Posted in Finance Articles, Total Reads: 1314
, Published on 30 August 2012
“There is no doubt in my mind that what we saw, what peaked in 2008, was rotten to the core,” said British deputy prime minister Nick Clegg about the banking system. And the fact of the matter is ,under the current circumstances, many would not dispute the statement. The banking system that has been under attack post the 2008 crisis is now facing another major scandal, the bank under question Barclays ,one of the oldest banks in England. So what did they do?.Well they manipulated the interest rates called LIBOR (London Interbank Offered Rate) the benchmark rates for financial instruments worldwide, affecting trillions of dollars of derivatives and mortgages.
Barclays has been fined 450 million dollars and Bob Diamond ,the CEO of the bank has resigned and more heads are set to roll. The issue is not restricted to just Barclays and other banks like UBS, Royal Bank of Scotland are all facing investigations by the Financial Services Authority(FSA) on suspected collusion to fix these rates. So what are these rates and why are they so important?
LIBOR in simple terms is the average interest rate at which banks lend to each other. It is considered to be the primary benchmark rate along with EURIBOR for short term interest rates around the world. Many financial institutions base their lending rate on the basis of these rates by quoting LIBOR sometimes with a spread. At least 350 trillion dollars worth of derivatives and 10 trillion dollars worth mortgages depend on these rates. Thus these rates become an extremely important infrastructure of the financial system, but like plumbing it doesn’t get noticed.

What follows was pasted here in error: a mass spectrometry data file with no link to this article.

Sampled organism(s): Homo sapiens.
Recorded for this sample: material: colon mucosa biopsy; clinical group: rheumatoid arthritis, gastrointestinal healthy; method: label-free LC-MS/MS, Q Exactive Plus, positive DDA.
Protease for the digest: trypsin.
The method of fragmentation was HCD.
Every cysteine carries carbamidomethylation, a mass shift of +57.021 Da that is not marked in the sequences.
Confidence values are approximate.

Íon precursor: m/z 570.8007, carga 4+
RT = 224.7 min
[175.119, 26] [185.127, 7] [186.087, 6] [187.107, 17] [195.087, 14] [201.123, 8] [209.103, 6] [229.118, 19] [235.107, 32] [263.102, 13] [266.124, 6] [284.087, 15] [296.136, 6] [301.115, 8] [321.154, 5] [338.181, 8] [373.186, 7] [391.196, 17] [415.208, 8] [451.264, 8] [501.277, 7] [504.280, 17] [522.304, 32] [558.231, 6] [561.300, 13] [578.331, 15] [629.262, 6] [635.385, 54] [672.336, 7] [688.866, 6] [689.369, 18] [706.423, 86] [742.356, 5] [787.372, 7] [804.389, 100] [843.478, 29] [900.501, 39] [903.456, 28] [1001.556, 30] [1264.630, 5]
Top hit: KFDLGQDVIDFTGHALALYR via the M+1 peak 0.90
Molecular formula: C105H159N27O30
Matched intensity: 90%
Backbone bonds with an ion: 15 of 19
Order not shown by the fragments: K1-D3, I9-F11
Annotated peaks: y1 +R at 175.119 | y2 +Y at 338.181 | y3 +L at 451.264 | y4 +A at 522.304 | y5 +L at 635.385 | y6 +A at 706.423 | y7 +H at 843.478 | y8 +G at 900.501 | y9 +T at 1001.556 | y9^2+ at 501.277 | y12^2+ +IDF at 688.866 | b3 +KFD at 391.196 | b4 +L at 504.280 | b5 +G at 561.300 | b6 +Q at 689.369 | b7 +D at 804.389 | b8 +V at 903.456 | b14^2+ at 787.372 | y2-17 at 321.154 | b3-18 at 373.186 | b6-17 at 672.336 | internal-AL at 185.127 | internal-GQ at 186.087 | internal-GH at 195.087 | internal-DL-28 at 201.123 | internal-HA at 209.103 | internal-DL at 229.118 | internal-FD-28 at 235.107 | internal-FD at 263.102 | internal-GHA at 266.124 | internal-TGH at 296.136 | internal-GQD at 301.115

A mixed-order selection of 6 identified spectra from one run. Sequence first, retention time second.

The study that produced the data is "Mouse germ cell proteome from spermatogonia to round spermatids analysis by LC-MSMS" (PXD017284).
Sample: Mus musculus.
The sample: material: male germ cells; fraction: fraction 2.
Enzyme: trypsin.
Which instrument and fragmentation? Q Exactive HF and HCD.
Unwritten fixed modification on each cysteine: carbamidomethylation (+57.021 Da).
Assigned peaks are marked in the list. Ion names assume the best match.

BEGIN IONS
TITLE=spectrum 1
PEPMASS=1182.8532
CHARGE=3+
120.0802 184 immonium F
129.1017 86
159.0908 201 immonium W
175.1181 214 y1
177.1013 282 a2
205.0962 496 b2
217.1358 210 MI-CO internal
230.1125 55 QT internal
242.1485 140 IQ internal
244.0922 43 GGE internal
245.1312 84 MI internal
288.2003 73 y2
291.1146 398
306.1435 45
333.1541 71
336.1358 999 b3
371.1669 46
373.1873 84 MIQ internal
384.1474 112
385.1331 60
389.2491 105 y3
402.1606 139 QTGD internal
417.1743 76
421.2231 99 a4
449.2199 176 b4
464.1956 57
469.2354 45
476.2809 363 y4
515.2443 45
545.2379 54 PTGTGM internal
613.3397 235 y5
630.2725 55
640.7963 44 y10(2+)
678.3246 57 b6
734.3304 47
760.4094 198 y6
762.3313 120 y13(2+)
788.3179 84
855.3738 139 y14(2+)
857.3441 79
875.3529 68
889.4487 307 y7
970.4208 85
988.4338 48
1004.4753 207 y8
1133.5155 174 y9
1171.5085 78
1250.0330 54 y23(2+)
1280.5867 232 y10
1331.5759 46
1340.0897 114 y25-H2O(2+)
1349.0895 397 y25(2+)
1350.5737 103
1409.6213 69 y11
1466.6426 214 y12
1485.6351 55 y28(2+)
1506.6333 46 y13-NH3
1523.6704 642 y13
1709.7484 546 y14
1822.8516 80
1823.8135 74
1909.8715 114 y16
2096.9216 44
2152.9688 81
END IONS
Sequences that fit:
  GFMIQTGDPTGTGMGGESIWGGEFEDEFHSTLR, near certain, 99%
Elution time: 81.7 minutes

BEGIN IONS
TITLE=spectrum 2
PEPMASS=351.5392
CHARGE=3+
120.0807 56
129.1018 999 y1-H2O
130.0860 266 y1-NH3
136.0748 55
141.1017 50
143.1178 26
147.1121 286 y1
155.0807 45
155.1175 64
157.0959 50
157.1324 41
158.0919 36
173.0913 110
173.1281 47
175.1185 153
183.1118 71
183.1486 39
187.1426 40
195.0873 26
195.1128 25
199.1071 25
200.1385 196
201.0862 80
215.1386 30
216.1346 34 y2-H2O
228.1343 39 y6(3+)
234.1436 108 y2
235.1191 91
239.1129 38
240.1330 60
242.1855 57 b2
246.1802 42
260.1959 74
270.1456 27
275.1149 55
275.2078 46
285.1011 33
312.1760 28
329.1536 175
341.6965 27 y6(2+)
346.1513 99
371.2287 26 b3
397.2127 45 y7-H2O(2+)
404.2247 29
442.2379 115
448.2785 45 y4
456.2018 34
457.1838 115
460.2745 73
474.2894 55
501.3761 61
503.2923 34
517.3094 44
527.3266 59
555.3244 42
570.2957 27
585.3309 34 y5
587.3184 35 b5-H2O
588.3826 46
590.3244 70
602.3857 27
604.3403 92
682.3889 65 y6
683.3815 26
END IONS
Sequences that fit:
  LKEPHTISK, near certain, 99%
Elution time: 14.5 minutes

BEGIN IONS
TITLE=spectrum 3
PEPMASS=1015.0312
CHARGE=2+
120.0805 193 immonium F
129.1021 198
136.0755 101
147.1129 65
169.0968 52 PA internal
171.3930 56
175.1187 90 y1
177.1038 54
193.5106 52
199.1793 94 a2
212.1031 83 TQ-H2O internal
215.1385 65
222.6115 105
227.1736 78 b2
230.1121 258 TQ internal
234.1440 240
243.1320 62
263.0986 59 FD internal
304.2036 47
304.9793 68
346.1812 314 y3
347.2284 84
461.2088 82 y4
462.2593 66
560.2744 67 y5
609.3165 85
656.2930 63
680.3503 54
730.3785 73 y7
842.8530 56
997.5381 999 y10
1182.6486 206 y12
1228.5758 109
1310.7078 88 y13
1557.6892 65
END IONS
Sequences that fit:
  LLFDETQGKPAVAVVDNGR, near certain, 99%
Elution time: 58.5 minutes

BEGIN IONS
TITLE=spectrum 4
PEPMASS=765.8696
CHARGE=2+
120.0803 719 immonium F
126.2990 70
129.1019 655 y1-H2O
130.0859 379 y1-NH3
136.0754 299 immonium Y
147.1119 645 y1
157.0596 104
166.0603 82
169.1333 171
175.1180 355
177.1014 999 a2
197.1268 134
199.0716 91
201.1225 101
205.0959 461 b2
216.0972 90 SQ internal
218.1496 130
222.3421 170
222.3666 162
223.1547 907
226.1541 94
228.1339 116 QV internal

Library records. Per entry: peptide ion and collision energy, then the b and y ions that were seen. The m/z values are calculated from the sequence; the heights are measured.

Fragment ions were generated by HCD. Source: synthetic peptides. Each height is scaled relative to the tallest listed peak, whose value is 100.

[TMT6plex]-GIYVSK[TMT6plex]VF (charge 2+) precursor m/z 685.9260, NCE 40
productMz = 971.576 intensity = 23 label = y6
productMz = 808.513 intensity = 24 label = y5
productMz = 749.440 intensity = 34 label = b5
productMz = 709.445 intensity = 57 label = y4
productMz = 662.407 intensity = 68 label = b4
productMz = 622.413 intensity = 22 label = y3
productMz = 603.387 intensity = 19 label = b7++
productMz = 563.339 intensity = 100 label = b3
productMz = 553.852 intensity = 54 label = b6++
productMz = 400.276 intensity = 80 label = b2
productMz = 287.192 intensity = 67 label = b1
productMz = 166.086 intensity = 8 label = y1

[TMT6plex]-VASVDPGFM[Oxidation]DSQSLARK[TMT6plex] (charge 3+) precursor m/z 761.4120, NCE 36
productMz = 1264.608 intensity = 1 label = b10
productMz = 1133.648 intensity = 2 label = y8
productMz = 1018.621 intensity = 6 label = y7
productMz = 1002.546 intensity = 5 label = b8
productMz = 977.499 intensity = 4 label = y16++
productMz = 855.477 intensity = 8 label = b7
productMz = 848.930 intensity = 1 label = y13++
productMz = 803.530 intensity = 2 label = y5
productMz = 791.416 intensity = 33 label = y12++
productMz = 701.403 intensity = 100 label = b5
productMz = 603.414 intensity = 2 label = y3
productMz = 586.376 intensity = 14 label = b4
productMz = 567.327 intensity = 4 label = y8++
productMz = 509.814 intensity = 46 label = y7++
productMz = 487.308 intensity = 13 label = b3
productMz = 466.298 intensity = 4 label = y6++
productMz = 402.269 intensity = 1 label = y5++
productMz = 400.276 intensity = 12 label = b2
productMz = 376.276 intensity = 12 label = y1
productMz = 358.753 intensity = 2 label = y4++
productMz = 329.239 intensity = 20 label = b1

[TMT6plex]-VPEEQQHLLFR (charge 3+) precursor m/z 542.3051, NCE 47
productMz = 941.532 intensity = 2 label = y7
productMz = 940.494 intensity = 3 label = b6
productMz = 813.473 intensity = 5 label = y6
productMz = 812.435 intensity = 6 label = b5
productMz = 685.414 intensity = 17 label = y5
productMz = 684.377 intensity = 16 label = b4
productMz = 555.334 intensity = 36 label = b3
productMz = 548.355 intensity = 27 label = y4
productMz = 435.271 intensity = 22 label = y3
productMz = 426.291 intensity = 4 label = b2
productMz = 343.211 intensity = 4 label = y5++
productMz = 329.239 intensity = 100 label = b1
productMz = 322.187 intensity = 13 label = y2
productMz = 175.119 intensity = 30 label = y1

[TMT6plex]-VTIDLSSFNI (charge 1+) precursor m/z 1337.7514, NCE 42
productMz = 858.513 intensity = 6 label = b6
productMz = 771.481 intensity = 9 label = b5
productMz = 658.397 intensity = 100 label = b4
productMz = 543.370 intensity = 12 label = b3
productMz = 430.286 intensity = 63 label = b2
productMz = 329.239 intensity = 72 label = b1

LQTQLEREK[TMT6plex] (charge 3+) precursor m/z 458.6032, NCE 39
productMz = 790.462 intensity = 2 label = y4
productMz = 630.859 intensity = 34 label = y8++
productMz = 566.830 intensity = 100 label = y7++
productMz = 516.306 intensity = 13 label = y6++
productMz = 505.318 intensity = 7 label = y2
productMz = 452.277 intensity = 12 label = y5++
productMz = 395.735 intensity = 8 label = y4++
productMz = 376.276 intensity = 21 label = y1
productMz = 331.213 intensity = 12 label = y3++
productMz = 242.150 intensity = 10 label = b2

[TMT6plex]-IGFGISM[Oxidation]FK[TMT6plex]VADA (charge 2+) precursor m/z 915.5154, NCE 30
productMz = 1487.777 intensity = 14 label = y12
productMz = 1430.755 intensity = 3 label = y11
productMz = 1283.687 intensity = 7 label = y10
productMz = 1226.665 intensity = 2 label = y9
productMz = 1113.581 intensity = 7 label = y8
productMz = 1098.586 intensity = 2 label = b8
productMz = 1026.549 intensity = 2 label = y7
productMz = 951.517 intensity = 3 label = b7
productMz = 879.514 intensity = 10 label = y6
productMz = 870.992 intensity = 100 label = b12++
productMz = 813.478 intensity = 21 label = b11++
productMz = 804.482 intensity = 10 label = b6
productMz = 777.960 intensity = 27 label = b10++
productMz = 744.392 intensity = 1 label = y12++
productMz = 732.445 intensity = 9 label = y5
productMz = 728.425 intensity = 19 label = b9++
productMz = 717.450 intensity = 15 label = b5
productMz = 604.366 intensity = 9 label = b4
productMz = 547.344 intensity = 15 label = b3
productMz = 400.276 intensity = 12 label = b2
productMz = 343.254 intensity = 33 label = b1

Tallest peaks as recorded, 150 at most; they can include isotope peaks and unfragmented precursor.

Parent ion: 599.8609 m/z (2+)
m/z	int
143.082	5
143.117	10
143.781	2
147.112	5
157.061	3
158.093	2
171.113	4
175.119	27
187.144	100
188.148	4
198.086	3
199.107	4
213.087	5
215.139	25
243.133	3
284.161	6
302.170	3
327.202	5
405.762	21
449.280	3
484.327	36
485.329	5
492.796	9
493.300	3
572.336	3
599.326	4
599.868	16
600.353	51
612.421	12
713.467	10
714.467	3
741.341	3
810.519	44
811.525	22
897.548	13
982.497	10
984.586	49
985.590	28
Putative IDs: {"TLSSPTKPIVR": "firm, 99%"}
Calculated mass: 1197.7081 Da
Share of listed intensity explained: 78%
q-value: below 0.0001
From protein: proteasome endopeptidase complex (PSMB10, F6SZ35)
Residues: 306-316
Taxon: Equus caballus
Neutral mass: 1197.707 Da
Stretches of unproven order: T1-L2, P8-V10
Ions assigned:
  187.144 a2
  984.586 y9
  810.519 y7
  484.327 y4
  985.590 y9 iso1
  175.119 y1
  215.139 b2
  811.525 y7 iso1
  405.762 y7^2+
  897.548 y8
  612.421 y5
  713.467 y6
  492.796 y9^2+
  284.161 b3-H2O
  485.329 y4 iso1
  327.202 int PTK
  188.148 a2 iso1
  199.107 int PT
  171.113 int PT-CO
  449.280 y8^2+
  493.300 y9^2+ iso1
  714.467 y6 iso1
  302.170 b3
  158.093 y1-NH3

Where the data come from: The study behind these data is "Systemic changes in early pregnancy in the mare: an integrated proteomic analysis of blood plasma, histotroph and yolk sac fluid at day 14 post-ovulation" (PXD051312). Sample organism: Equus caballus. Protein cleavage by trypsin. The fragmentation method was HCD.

Calculation of Libor rates
Libor is defined as “The rate at which an individual Contributor Panel bank could borrow funds, were it to do so by asking for and then accepting inter-bank offers in reasonable market size, just prior to 11.00 London time.”
A group of contributor banks are selected by a panel based on their scale of market activity, credit rating and expertise in the currency concerned. The cash desk at these banks submit the interest rates on their Reuter screens before 11:am everyday .A simple computer program would then use an algorithm to weed out the outliers (the top 4 and the bottom 4 interest rates ) and the arithmetical average of the eight is found and this is the final LIBOR rate
Looking carefully at the definition, the submitted rate is the rate at which contributor panel bank Could borrow funds and not at which they have actually borrowed funds. The reason that the measurement is not based on actual transactions is because LIBOR has to be quoted for 15 maturities and 16 currencies and not every bank borrows substantial amounts for each maturity every day .So the rate submission has a lot of judgement involved, which implies there is subjectivity. Thus there is obviously the risk for manipulation.
This is why all the outliers are weeded out from the set and another. Another way this risk of manipulation is mitigated is that the rates quoted by each bank is published and will be under a lot of scrutiny ,especially by the brokers. Any misconduct ,if caught would lead to severe disrepute and possible exclusion from the contributor panel. All these measures should have made sure that no manipulation happened ,but it is to be noted that none of these measures actually took into consideration, the possibility of a cartel being formed,and eventually this was what happened.